How accurate is the rate controller on your fertilizer spreader?
For most corn and soybean growers, fertilizer is the single largest input expense. That’s why accuracy is critical when it comes to handling fertilizer.
Farmers readily acknowledge that when they pick up a semi-load of fertilizer from the elevator or co-op, they aren’t sure how much they actually have. That kind of ballpark-measurement wouldn’t last long in most industries.
Todd Jongeling, who farms with his father near Estelline, South Dakota, uses a scale system on his Rogator 1300 with a New Leader dry box applicator.
“It’s always nice to keep track of exactly how much fertilizer you’re putting on each field,” he says.
And for Jongeling, it’s a lot. “I probably apply 10,000 acres per year, if not a little more. I go over the bean acres once with P and K. And I usually do two or three trips on corn acres—in fall, spring and then side dressing in mid to late June.”
Custom applicator Adam Allen of Pocahontas, Iowa, who operates a John Deere 4930 and New Leader dry box applicator, agrees.
“Before I got the scale, it was hard to stay on top of exactly what I was putting on per acre,” Allen says. “It seemed like there was a lot of inconsistency on how it was going out—from product densities varying, to various retailers’ product weighing and spreading differently and even weather conditions.”
“Just the overall efficiency is important,” he says. “When you’re out spreading at night you don’t have to constantly get a flashlight and look in the box and make sure everything’s working right. You just keep watching the scale and you know where you’re at every acre of the field.”
Another consideration for Allen is his customers.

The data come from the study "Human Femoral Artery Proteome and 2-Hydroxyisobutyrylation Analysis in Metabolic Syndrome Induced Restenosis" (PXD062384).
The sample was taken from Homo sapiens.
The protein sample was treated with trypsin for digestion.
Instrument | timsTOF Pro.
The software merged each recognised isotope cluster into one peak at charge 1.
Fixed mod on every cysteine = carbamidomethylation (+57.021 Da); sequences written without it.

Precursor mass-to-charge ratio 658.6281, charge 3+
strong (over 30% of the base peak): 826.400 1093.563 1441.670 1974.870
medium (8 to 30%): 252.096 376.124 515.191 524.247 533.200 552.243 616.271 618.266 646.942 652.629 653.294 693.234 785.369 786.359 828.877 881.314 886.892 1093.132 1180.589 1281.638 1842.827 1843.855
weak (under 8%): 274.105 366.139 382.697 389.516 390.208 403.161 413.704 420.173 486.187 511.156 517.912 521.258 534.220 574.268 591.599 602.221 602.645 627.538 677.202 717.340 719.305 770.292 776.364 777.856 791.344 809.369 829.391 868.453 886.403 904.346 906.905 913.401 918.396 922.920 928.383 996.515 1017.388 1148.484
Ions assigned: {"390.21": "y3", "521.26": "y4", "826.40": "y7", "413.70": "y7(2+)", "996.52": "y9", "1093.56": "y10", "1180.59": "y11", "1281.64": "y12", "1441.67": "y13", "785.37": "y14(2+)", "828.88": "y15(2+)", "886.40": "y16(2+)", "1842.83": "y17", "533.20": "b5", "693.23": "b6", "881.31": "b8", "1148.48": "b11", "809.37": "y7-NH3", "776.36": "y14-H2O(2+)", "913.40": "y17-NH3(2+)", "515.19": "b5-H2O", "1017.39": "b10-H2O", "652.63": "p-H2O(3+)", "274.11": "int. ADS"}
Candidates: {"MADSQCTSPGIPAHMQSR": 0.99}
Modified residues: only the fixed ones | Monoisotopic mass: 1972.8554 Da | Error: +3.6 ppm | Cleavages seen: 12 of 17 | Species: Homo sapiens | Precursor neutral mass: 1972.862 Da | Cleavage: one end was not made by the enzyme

He says, “I think it gives my customers peace of mind. Some of my customers ask questions on how I do the spreading. I tell them I have a scale on the machine and I have it set so if they order 150 pounds an acre, that’s exactly what they’re getting. And I’ve got the scale to back it up. Peace of mind for the customer helps my business, too.”
Ease of Calibration
According to Jongeling, another big reason for using the scale is for calibration. “It’s wonderful to be able to calibrate your machine in the field. It’s a lot quicker and a lot more accurate.”
For Allen, being able to calibrate by himself increases his efficiency tremendously.
“Before I had the scale, I’d have John Deere come out probably twice a year to calibrate my machine,” he says. “Or we’d have to go to a co-op or someplace where we could physically get a sample off the machine and weigh it. That all takes time and takes money.”
Both Jongeling and Allen use kits from Scale-Tec on their spreaders.
“The quality is good,” says Jongeling. “They built it strong and it’s holding up real well. I would definitely recommend it.”
Although Allen says he was hesitant to add the scale to his spreader because of the expense, he’s glad he did. “After running it for a few months, I saw it was well worth the price. I see the benefit and wouldn’t want to spread without one now.”
For more information on Scale-Tec’s line of fertilizer spreader kits, visit scale-tec.com.